We hope that this space generates powerful dialogues between the conceptual assumptions of this perspective and the life and organizational experiences themselves, to problematize the living conditions and build foundations that sustain and strengthen experiences that bet on the sustainability of life.

Schedule and contents
The cycle will take place in the City of Arts of the Provincial University of Córdoba, on Saturday August 5, 19 and 26 and September 9, 23 and 30. The meetings will be from 11 a.m. to 4 p.m.
The training is made up of 4 modules organized in a comprehensive and sequenced manner to be able to delve into specific topics and debates at each meeting.

For more information, download the content program 

Inscription
It is possible to enroll in the complete cycle as in 1 or more separate modules. We recommend participation in the entire cycle to have a full and deep understanding of the proposed themes.

Interested persons must register through the following form. We will prioritize the participation of feminized subjects and the LGTTTBIQ+ community.
The registration deadline is July 30 inclusive.

Transfer grants
We will provide transfer scholarships so that distance is not an impediment to participation from different parts of the province of Córdoba.
Because we have a quota of transfer scholarships, we will prioritize those who do not reside in the City of Córdoba and cannot afford transportation.
The application for these scholarships is made through the registration form. We will communicate directly with those who access the scholarship up to a week before the start of the cycle.

Accreditations
People who attend the training, either the full cycle or one of its modules, will receive the corresponding accreditation certificate endorsed by the Feminist Economics Space, Fundeps and the University Extension Secretariat of the Provincial University of Córdoba.

Organized by: Fundeps, Espacio de Economía Feminista and Fundación Heinrich Böll.
Support: Provincial University of Córdoba

More information

We present “Pañuelos en lucha”, a series of four episodes that highlights the testimonies of different people who fought for the sanction of the Voluntary Interruption of Pregnancy Law in Argentina and continue to raise their handkerchiefs to defend it.

“Below, we offer a google translate version of the original article in Spanish. This translation may not be accurate but serves as a general presentation of the article. For more accurate information, please switch to the Spanish version of the website. In addition, feel free to directly contact in English the person mentioned at the bottom of this article with regards to this topic”.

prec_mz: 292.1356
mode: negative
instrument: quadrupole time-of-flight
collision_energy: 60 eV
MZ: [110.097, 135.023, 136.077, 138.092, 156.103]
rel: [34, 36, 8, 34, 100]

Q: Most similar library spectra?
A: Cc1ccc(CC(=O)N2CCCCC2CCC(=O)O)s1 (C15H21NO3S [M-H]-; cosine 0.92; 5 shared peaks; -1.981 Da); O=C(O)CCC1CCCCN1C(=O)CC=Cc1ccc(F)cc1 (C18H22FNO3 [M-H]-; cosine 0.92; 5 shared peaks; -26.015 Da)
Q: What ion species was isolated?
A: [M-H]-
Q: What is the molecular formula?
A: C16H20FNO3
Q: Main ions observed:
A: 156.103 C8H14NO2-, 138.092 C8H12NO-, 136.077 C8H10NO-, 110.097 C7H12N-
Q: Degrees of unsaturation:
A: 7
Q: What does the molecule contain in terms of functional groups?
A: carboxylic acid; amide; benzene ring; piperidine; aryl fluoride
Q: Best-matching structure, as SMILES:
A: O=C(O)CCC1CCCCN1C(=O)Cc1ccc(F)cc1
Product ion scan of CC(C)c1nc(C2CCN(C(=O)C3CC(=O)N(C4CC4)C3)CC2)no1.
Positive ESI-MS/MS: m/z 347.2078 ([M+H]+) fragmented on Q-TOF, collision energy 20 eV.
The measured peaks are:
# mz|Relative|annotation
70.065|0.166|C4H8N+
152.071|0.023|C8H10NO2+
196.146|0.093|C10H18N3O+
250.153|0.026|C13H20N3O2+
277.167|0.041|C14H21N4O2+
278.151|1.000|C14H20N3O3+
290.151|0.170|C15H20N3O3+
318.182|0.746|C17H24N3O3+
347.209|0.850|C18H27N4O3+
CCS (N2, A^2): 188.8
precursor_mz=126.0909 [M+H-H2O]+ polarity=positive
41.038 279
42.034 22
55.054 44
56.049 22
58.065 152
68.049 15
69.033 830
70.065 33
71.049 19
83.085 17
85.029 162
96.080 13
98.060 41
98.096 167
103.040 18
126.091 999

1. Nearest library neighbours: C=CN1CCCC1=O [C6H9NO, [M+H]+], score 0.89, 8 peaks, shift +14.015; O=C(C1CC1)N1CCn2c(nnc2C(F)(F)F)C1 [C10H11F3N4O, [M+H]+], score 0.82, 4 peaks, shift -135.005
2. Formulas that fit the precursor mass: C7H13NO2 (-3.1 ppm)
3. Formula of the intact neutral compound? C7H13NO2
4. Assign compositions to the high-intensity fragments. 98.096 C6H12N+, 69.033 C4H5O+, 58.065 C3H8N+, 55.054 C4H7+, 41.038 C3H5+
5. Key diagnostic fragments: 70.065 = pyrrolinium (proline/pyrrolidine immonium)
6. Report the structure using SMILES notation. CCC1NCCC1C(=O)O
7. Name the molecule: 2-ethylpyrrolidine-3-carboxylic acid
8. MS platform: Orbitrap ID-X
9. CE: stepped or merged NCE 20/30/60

The project, carried out together with Parque Podcast and with the support of the Mujeres del Sur Fund, has as its protagonists the voices of women and gender dissidence members of the green tide, who had some type of participation in the process prior to the enactment of the law , and in its subsequent implementation and defense.

Based on the collection of testimonies and the sound archive that brings together experiences from different parts of the country, we tell the story of the enactment of the IVE law and what came after. The objective of this sound essay is to serve as a historical account that recovers and reconstructs various forms of organization and strategies of struggle of the movements in favor of reproductive autonomy.

We set out to reflect how, despite the actions and strategies implemented by conservative and religious fundamentalist groups, the sanction could be obtained and work continues for its full implementation.

Each episode poses a fight scenario. In the first, “The desire made law”, we develop how the conquest process was experienced in Congress, during the vigils, and what the collective achievement of a law means. In the second, “Not a step back”, we reflect on how this right is accessed in health systems. In the third, “Winning the courts”, we tell how the judicial scenario is constituted as a space for dispute. Finally, in the fourth, “Abortion after abortion”, we propose some reflections on the pending challenges and how we see the future.